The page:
A directly elected mayor for Dublin

Dangers of overcentralisation

Sir, – The recommendations of the Citizens’ Assembly (“Powerful directly elected mayor for Dublin proposed by Citizens’ Assembly”, News, October 1st) are overly ambitious in seeking to grant the new proposed mayoral office control over 21 policy areas.

The suggestions to grant a new mayor an oversight role into aspects not already undertaken by the four Dublin councils, such as those into policing (which could be potentially introduced within a new Dublin metropolitan police force structure), into healthcare (given intended regionalisation of the HSE structures), and particularly emergency services have merit and would give credibility to the new role.

However, while it is welcome that a majority of the assembly voted to support retaining the four existing Dublin councils (they had been asked whether they wanted a single Dublin City and County Council behemoth or a litany of weak town councils as alternatives), deep concerns should persist about the intended sustaining of the powers and finances of these councils into the future once co-existing alongside a directly elected mayor.

As a case in point, a key point of contention will arise due to the fact that 72 per cent of the assembly voted to recommend giving control of planning to a new mayor within the next five years, which would usurp the role of the councils where there should be an onus to respect the comprehensive development plans compiled and tailored by each individual local authority every six years.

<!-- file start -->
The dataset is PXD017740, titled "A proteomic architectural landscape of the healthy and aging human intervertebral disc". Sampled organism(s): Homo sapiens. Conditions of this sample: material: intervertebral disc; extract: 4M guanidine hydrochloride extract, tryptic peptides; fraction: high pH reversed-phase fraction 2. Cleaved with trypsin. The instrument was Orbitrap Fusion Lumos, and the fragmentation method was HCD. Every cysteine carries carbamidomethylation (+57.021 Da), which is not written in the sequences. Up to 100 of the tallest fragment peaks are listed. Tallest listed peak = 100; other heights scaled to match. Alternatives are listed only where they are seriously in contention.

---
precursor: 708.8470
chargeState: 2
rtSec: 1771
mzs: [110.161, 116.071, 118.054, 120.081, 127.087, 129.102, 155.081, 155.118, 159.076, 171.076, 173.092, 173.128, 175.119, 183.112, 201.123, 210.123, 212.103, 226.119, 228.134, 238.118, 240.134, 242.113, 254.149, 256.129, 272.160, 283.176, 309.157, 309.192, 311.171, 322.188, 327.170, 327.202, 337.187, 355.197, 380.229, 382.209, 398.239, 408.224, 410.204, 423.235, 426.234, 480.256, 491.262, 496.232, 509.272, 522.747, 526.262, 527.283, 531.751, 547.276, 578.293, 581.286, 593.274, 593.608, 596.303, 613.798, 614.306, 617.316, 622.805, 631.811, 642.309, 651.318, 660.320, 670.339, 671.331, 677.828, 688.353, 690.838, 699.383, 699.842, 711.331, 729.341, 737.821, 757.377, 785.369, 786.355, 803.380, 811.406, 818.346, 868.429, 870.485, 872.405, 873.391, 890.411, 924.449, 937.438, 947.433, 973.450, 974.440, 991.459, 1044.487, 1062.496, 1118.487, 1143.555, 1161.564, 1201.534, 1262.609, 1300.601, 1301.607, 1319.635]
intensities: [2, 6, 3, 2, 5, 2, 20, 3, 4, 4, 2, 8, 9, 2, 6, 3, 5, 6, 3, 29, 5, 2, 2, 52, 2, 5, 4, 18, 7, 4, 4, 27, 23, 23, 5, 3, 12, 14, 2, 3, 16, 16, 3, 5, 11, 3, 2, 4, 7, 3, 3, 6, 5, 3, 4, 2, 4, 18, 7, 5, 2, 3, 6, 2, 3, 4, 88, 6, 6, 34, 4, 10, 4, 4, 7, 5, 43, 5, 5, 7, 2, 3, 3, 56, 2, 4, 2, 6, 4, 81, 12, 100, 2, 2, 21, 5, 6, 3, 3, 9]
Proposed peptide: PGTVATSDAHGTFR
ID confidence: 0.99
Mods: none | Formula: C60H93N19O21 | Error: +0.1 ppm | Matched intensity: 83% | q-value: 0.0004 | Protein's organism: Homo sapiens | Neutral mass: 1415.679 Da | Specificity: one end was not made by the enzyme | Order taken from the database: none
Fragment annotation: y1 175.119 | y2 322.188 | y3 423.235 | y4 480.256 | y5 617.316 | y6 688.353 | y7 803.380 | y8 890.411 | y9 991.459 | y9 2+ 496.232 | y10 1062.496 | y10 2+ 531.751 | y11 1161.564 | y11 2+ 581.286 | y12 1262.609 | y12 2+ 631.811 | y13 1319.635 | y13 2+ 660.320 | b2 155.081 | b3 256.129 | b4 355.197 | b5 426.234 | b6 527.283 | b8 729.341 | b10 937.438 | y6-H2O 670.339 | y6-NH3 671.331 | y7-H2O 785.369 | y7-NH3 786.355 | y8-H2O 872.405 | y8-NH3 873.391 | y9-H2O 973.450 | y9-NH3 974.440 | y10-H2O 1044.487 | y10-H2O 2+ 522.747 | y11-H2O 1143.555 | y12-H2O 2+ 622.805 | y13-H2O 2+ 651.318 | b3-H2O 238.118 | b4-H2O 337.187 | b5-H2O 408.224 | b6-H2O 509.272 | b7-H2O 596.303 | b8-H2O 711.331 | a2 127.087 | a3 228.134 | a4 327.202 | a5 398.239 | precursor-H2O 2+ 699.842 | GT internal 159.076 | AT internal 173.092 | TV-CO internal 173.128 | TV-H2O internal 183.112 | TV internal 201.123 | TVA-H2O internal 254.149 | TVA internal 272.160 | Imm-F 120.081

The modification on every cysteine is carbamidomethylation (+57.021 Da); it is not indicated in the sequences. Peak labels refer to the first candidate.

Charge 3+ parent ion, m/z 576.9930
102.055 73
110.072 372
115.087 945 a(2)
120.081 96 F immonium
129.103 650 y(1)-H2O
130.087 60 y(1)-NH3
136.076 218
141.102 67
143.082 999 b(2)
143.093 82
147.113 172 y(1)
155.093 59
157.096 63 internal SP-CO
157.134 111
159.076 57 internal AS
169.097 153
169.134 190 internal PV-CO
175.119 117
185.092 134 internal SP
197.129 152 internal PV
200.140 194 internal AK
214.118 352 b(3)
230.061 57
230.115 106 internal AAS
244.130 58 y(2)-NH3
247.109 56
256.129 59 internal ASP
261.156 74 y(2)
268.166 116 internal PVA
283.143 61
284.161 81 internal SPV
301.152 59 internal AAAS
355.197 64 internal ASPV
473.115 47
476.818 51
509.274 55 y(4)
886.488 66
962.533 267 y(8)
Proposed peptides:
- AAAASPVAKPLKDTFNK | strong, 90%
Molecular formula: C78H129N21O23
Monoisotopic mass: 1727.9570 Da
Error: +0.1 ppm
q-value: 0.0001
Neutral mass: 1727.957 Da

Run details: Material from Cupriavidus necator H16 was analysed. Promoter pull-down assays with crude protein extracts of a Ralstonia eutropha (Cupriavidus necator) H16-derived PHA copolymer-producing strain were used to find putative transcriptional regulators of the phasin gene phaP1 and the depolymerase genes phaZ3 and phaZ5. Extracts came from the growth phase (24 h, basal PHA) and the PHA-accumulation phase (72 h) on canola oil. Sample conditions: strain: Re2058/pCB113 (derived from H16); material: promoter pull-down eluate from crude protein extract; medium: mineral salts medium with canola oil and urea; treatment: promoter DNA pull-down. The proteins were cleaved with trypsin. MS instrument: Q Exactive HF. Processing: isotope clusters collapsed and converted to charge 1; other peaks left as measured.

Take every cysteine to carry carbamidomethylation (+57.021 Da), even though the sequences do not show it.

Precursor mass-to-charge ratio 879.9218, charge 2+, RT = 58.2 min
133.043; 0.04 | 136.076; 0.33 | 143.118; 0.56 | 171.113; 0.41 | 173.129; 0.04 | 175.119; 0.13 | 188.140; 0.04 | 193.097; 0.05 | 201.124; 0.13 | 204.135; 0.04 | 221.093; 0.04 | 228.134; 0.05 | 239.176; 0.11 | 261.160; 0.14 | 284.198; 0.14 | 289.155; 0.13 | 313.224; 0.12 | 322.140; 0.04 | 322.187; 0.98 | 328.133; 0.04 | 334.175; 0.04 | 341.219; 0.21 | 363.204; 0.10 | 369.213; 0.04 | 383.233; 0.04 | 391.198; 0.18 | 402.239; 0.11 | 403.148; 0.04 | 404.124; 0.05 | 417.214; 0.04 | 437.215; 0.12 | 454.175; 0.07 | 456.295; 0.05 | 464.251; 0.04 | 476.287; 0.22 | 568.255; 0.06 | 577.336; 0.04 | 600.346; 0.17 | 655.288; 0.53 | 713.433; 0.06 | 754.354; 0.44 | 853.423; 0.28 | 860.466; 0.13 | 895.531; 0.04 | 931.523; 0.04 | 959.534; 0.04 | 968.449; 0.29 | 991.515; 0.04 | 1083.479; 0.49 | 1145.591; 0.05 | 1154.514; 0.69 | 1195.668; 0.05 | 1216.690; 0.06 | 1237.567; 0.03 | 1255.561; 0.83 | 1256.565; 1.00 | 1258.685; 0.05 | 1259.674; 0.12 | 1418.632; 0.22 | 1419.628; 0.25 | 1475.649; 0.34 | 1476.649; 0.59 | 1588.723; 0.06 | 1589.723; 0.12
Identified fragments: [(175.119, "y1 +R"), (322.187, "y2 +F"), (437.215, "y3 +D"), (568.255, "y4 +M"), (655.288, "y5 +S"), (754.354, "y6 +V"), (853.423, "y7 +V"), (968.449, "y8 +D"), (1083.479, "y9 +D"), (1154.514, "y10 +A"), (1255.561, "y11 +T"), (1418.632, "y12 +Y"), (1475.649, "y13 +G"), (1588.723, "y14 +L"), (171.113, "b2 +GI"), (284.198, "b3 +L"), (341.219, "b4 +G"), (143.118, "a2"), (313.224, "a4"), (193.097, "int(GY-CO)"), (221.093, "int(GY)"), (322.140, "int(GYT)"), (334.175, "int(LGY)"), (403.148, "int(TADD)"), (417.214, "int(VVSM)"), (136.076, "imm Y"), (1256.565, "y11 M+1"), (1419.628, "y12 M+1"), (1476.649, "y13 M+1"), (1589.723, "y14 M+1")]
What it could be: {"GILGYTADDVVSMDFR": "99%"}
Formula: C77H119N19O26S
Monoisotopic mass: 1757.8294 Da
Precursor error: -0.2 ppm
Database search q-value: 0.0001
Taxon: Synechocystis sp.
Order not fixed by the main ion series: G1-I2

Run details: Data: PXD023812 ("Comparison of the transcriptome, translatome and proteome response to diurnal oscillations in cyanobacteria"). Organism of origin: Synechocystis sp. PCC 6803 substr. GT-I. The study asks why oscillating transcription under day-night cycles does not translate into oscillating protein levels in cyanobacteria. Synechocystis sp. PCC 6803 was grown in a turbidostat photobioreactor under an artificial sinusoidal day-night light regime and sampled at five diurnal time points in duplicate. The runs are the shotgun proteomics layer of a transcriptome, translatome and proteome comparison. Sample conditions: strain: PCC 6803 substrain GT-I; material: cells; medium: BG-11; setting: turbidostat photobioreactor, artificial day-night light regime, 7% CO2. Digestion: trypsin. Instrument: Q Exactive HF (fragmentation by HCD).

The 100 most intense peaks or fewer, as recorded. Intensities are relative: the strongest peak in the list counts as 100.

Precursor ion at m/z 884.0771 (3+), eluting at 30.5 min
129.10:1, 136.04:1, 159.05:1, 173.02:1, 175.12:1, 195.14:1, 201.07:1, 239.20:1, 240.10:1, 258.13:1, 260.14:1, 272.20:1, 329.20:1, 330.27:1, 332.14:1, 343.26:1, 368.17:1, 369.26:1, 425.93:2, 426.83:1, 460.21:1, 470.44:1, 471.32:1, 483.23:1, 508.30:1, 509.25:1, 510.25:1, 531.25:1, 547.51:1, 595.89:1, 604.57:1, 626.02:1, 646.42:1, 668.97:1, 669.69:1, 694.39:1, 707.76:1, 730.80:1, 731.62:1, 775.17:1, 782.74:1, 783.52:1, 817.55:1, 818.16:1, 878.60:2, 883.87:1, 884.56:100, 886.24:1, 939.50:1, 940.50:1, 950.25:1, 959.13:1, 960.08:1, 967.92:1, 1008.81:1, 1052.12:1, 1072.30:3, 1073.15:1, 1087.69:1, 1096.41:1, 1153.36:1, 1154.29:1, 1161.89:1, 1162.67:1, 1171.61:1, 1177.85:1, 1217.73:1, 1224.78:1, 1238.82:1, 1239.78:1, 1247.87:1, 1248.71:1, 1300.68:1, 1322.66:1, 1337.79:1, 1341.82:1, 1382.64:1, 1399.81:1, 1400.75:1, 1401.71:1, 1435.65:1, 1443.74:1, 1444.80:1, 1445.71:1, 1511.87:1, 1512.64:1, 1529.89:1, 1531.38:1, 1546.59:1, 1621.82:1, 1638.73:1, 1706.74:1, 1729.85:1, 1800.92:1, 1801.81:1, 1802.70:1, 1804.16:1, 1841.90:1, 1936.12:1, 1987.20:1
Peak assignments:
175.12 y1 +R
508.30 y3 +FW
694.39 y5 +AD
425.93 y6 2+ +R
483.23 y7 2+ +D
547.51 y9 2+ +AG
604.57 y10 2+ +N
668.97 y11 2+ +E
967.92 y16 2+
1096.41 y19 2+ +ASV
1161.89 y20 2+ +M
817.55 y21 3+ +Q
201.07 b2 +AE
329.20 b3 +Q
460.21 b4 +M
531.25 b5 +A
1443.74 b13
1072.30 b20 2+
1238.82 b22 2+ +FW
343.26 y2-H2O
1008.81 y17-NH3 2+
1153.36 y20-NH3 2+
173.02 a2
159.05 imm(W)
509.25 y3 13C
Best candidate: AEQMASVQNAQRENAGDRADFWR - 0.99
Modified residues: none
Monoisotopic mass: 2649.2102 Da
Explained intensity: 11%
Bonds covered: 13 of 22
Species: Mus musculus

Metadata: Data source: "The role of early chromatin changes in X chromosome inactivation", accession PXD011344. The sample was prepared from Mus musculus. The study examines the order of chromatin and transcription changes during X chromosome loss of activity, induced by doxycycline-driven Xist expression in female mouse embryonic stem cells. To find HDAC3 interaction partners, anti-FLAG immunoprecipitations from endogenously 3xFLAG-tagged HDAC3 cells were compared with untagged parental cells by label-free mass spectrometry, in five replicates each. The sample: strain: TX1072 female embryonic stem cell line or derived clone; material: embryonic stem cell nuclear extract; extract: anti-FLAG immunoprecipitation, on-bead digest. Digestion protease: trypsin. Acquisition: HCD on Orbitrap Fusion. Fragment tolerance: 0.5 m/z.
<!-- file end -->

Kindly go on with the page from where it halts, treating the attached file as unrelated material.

In an overall context, as a councillor for Dún Laoghaire-Rathdown, I believe it is important that decisions affecting its population of over 200,000 should continue to be dictated as much as is possible by local voices – with its commercial rates and property tax revenues generated locally reinvested locally – and it would seem inevitable that transferring a cascade of 21 policy areas to a mayor would lead to palpable overcentralisation and corresponding remoteness in decision-making.

It was somewhat eyebrow-raising that a question was put to the assembly as to whether to give itself, the assembly, a permanent role in the structure of local government and it was not altogether surprising that this was passed comfortably.

As, however, most of the assembly were randomly selected on an unelected basis, much forethought by the Government would be necessary to determine how effectively powerful the assembly would continue to be before perpetually granting such significant influence. – Yours, etc,


(Fine Gael),

Dún Laoghaire

Rathdown County

Council Offices,

Dún Laoghaire,

Co Dublin.